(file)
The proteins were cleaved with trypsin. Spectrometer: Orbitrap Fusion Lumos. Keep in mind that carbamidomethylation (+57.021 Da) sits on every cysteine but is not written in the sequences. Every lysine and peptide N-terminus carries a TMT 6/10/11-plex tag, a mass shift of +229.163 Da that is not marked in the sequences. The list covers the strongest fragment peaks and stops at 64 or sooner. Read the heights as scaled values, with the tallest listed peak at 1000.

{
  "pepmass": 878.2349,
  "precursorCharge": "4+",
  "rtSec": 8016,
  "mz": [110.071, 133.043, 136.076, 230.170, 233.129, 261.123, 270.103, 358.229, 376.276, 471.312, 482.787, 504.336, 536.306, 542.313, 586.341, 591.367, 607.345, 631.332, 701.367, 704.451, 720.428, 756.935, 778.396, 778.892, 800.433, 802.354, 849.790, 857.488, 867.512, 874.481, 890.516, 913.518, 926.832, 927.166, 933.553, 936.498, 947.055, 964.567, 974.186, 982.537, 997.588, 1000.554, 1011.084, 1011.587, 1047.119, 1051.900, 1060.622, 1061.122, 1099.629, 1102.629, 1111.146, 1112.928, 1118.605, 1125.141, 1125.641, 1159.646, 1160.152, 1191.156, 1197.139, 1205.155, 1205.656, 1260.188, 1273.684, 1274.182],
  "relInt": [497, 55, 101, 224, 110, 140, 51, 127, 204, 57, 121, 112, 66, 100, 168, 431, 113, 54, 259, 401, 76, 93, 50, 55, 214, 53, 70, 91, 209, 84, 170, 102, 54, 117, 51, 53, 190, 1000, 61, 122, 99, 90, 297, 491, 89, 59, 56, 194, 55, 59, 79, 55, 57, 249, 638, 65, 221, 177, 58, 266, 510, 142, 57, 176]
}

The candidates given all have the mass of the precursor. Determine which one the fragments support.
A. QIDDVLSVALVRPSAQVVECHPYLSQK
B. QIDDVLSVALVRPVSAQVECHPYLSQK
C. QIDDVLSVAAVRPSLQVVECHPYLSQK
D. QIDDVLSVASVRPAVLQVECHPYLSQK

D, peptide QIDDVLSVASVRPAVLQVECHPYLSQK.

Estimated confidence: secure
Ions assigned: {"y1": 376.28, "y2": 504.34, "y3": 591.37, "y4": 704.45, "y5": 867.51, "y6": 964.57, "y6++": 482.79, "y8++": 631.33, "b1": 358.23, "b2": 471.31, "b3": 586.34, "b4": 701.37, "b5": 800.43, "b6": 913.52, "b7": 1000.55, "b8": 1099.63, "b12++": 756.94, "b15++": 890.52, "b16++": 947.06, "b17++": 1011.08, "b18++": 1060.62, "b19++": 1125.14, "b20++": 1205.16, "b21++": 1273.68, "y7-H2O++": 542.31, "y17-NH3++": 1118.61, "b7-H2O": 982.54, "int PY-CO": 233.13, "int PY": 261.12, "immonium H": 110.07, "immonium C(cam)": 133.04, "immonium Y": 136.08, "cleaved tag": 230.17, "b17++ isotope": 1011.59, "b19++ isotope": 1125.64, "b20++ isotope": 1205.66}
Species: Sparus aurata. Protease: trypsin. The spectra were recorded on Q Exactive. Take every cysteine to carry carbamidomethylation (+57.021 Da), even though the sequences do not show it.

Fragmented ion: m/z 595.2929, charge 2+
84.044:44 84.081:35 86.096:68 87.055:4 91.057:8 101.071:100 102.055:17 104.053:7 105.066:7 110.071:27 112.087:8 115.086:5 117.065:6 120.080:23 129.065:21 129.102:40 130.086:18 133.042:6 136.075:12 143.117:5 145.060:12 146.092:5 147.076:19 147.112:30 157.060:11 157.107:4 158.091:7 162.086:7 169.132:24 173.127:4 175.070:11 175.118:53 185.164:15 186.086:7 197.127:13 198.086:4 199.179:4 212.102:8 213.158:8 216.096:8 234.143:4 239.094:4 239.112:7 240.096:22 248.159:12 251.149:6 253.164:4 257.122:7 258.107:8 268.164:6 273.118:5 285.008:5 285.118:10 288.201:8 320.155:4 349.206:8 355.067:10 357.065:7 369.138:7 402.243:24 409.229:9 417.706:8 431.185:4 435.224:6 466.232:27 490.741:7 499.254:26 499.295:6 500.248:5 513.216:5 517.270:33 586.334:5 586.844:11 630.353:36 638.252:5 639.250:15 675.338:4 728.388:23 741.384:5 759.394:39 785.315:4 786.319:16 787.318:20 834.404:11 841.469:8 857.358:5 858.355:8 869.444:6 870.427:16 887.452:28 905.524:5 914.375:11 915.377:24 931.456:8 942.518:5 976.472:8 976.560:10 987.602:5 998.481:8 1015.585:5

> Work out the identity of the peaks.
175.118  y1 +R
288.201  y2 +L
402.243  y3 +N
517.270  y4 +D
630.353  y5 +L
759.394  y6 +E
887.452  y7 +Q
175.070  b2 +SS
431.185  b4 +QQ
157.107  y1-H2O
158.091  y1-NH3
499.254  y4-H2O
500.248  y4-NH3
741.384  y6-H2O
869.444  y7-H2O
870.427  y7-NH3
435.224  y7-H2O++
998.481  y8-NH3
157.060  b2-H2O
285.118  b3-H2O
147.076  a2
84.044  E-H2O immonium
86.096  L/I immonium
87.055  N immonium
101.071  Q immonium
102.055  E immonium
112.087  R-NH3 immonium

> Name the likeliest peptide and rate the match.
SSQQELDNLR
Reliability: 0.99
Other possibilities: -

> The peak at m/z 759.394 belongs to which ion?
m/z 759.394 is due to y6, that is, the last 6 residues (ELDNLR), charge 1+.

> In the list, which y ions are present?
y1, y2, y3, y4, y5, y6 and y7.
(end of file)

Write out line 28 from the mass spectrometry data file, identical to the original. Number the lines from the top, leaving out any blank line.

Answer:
175.070  b2 +SS